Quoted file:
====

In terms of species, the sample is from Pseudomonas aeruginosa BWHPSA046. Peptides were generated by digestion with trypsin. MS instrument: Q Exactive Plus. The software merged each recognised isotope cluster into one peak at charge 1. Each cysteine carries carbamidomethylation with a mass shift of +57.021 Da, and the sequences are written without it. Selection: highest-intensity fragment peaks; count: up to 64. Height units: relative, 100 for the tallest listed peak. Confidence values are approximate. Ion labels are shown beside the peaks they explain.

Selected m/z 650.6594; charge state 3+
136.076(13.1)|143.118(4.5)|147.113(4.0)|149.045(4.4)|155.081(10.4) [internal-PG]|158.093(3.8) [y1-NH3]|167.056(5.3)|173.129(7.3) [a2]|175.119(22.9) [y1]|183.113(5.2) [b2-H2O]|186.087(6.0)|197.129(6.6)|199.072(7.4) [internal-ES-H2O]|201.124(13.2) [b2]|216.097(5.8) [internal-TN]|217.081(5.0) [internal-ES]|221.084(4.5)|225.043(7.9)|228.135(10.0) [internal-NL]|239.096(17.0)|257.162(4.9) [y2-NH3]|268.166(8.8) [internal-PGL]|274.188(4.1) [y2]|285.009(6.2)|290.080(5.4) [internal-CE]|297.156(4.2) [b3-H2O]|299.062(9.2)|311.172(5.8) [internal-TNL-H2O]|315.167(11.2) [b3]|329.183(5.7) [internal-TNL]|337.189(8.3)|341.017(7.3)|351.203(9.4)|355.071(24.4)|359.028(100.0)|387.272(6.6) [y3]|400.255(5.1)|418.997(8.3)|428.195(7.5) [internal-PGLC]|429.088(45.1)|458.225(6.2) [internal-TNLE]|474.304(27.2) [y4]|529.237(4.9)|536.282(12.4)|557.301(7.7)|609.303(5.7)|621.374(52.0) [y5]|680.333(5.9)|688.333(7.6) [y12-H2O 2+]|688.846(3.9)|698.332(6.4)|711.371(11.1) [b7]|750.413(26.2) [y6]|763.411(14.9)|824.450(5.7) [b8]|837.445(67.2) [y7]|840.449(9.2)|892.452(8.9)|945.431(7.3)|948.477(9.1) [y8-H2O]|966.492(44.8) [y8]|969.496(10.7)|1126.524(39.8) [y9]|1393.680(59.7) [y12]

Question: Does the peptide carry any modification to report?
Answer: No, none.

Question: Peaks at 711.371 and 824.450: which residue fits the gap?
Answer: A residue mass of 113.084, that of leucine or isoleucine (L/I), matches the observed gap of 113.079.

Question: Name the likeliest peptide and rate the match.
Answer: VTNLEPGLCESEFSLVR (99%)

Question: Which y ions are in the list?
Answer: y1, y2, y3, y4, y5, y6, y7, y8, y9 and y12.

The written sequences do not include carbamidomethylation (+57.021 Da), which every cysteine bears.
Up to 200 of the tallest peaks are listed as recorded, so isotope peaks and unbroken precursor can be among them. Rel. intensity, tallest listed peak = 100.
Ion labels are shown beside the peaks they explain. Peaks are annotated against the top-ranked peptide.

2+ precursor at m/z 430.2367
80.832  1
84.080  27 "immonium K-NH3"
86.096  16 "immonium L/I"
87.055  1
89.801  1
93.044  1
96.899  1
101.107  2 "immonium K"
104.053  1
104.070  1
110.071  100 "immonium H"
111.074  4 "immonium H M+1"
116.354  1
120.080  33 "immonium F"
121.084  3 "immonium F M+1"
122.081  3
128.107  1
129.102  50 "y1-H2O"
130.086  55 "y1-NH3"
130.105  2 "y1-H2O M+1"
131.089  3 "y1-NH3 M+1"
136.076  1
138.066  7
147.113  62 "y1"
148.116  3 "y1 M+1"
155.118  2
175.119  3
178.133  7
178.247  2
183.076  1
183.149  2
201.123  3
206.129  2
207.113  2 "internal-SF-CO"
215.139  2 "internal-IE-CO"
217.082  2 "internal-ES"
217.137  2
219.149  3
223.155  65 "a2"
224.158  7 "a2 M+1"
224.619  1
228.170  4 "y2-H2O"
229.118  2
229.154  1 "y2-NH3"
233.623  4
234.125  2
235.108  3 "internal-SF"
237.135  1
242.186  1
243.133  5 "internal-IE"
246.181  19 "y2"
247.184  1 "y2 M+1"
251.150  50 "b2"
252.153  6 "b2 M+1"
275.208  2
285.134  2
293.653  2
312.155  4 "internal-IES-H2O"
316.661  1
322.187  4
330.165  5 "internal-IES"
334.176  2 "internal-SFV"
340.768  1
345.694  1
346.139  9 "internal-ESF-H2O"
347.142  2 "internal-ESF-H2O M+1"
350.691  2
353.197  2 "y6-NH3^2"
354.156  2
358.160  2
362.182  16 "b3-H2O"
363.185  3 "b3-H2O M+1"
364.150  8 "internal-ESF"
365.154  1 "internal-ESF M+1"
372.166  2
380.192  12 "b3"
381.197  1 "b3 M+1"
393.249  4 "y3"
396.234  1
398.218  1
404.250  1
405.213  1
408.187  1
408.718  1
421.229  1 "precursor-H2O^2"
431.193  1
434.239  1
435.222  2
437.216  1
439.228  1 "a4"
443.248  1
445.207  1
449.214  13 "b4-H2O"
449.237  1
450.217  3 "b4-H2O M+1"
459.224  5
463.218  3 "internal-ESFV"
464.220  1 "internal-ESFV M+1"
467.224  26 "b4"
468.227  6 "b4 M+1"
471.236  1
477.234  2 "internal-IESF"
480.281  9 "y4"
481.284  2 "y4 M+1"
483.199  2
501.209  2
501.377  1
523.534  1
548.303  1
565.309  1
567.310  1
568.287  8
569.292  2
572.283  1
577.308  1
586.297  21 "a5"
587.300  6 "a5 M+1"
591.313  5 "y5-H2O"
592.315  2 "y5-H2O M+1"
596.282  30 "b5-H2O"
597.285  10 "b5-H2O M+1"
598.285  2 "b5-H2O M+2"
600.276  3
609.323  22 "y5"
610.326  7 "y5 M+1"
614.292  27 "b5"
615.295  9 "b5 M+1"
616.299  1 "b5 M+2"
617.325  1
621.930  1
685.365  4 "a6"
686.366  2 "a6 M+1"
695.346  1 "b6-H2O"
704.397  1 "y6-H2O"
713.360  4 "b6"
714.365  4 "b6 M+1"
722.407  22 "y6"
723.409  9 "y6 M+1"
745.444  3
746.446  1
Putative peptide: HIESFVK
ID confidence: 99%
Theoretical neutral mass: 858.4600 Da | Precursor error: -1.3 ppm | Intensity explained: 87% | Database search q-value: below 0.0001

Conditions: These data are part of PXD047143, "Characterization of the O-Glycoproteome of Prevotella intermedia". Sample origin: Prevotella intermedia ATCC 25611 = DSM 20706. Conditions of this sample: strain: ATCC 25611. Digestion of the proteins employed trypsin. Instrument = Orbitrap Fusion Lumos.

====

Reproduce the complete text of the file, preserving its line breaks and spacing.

In terms of species, the sample is from Pseudomonas aeruginosa BWHPSA046. Peptides were generated by digestion with trypsin. MS instrument: Q Exactive Plus. The software merged each recognised isotope cluster into one peak at charge 1. Each cysteine carries carbamidomethylation with a mass shift of +57.021 Da, and the sequences are written without it. Selection: highest-intensity fragment peaks; count: up to 64. Height units: relative, 100 for the tallest listed peak. Confidence values are approximate. Ion labels are shown beside the peaks they explain.

Selected m/z 650.6594; charge state 3+
136.076(13.1)|143.118(4.5)|147.113(4.0)|149.045(4.4)|155.081(10.4) [internal-PG]|158.093(3.8) [y1-NH3]|167.056(5.3)|173.129(7.3) [a2]|175.119(22.9) [y1]|183.113(5.2) [b2-H2O]|186.087(6.0)|197.129(6.6)|199.072(7.4) [internal-ES-H2O]|201.124(13.2) [b2]|216.097(5.8) [internal-TN]|217.081(5.0) [internal-ES]|221.084(4.5)|225.043(7.9)|228.135(10.0) [internal-NL]|239.096(17.0)|257.162(4.9) [y2-NH3]|268.166(8.8) [internal-PGL]|274.188(4.1) [y2]|285.009(6.2)|290.080(5.4) [internal-CE]|297.156(4.2) [b3-H2O]|299.062(9.2)|311.172(5.8) [internal-TNL-H2O]|315.167(11.2) [b3]|329.183(5.7) [internal-TNL]|337.189(8.3)|341.017(7.3)|351.203(9.4)|355.071(24.4)|359.028(100.0)|387.272(6.6) [y3]|400.255(5.1)|418.997(8.3)|428.195(7.5) [internal-PGLC]|429.088(45.1)|458.225(6.2) [internal-TNLE]|474.304(27.2) [y4]|529.237(4.9)|536.282(12.4)|557.301(7.7)|609.303(5.7)|621.374(52.0) [y5]|680.333(5.9)|688.333(7.6) [y12-H2O 2+]|688.846(3.9)|698.332(6.4)|711.371(11.1) [b7]|750.413(26.2) [y6]|763.411(14.9)|824.450(5.7) [b8]|837.445(67.2) [y7]|840.449(9.2)|892.452(8.9)|945.431(7.3)|948.477(9.1) [y8-H2O]|966.492(44.8) [y8]|969.496(10.7)|1126.524(39.8) [y9]|1393.680(59.7) [y12]

Question: Does the peptide carry any modification to report?
Answer: No, none.

Question: Peaks at 711.371 and 824.450: which residue fits the gap?
Answer: A residue mass of 113.084, that of leucine or isoleucine (L/I), matches the observed gap of 113.079.

Question: Name the likeliest peptide and rate the match.
Answer: VTNLEPGLCESEFSLVR (99%)

Question: Which y ions are in the list?
Answer: y1, y2, y3, y4, y5, y6, y7, y8, y9 and y12.

The written sequences do not include carbamidomethylation (+57.021 Da), which every cysteine bears.
Up to 200 of the tallest peaks are listed as recorded, so isotope peaks and unbroken precursor can be among them. Rel. intensity, tallest listed peak = 100.
Ion labels are shown beside the peaks they explain. Peaks are annotated against the top-ranked peptide.

2+ precursor at m/z 430.2367
80.832  1
84.080  27 "immonium K-NH3"
86.096  16 "immonium L/I"
87.055  1
89.801  1
93.044  1
96.899  1
101.107  2 "immonium K"
104.053  1
104.070  1
110.071  100 "immonium H"
111.074  4 "immonium H M+1"
116.354  1
120.080  33 "immonium F"
121.084  3 "immonium F M+1"
122.081  3
128.107  1
129.102  50 "y1-H2O"
130.086  55 "y1-NH3"
130.105  2 "y1-H2O M+1"
131.089  3 "y1-NH3 M+1"
136.076  1
138.066  7
147.113  62 "y1"
148.116  3 "y1 M+1"
155.118  2
175.119  3
178.133  7
178.247  2
183.076  1
183.149  2
201.123  3
206.129  2
207.113  2 "internal-SF-CO"
215.139  2 "internal-IE-CO"
217.082  2 "internal-ES"
217.137  2
219.149  3
223.155  65 "a2"
224.158  7 "a2 M+1"
224.619  1
228.170  4 "y2-H2O"
229.118  2
229.154  1 "y2-NH3"
233.623  4
234.125  2
235.108  3 "internal-SF"
237.135  1
242.186  1
243.133  5 "internal-IE"
246.181  19 "y2"
247.184  1 "y2 M+1"
251.150  50 "b2"
252.153  6 "b2 M+1"
275.208  2
285.134  2
293.653  2
312.155  4 "internal-IES-H2O"
316.661  1
322.187  4
330.165  5 "internal-IES"
334.176  2 "internal-SFV"
340.768  1
345.694  1
346.139  9 "internal-ESF-H2O"
347.142  2 "internal-ESF-H2O M+1"
350.691  2
353.197  2 "y6-NH3^2"
354.156  2
358.160  2
362.182  16 "b3-H2O"
363.185  3 "b3-H2O M+1"
364.150  8 "internal-ESF"
365.154  1 "internal-ESF M+1"
372.166  2
380.192  12 "b3"
381.197  1 "b3 M+1"
393.249  4 "y3"
396.234  1
398.218  1
404.250  1
405.213  1
408.187  1
408.718  1
421.229  1 "precursor-H2O^2"
431.193  1
434.239  1
435.222  2
437.216  1
439.228  1 "a4"
443.248  1
445.207  1
449.214  13 "b4-H2O"
449.237  1
450.217  3 "b4-H2O M+1"
459.224  5
463.218  3 "internal-ESFV"
464.220  1 "internal-ESFV M+1"
467.224  26 "b4"
468.227  6 "b4 M+1"
471.236  1
477.234  2 "internal-IESF"
480.281  9 "y4"
481.284  2 "y4 M+1"
483.199  2
501.209  2
501.377  1
523.534  1
548.303  1
565.309  1
567.310  1
568.287  8
569.292  2
572.283  1
577.308  1
586.297  21 "a5"
587.300  6 "a5 M+1"
591.313  5 "y5-H2O"
592.315  2 "y5-H2O M+1"
596.282  30 "b5-H2O"
597.285  10 "b5-H2O M+1"
598.285  2 "b5-H2O M+2"
600.276  3
609.323  22 "y5"
610.326  7 "y5 M+1"
614.292  27 "b5"
615.295  9 "b5 M+1"
616.299  1 "b5 M+2"
617.325  1
621.930  1
685.365  4 "a6"
686.366  2 "a6 M+1"
695.346  1 "b6-H2O"
704.397  1 "y6-H2O"
713.360  4 "b6"
714.365  4 "b6 M+1"
722.407  22 "y6"
723.409  9 "y6 M+1"
745.444  3
746.446  1
Putative peptide: HIESFVK
ID confidence: 99%
Theoretical neutral mass: 858.4600 Da | Precursor error: -1.3 ppm | Intensity explained: 87% | Database search q-value: below 0.0001

Conditions: These data are part of PXD047143, "Characterization of the O-Glycoproteome of Prevotella intermedia". Sample origin: Prevotella intermedia ATCC 25611 = DSM 20706. Conditions of this sample: strain: ATCC 25611. Digestion of the proteins employed trypsin. Instrument = Orbitrap Fusion Lumos.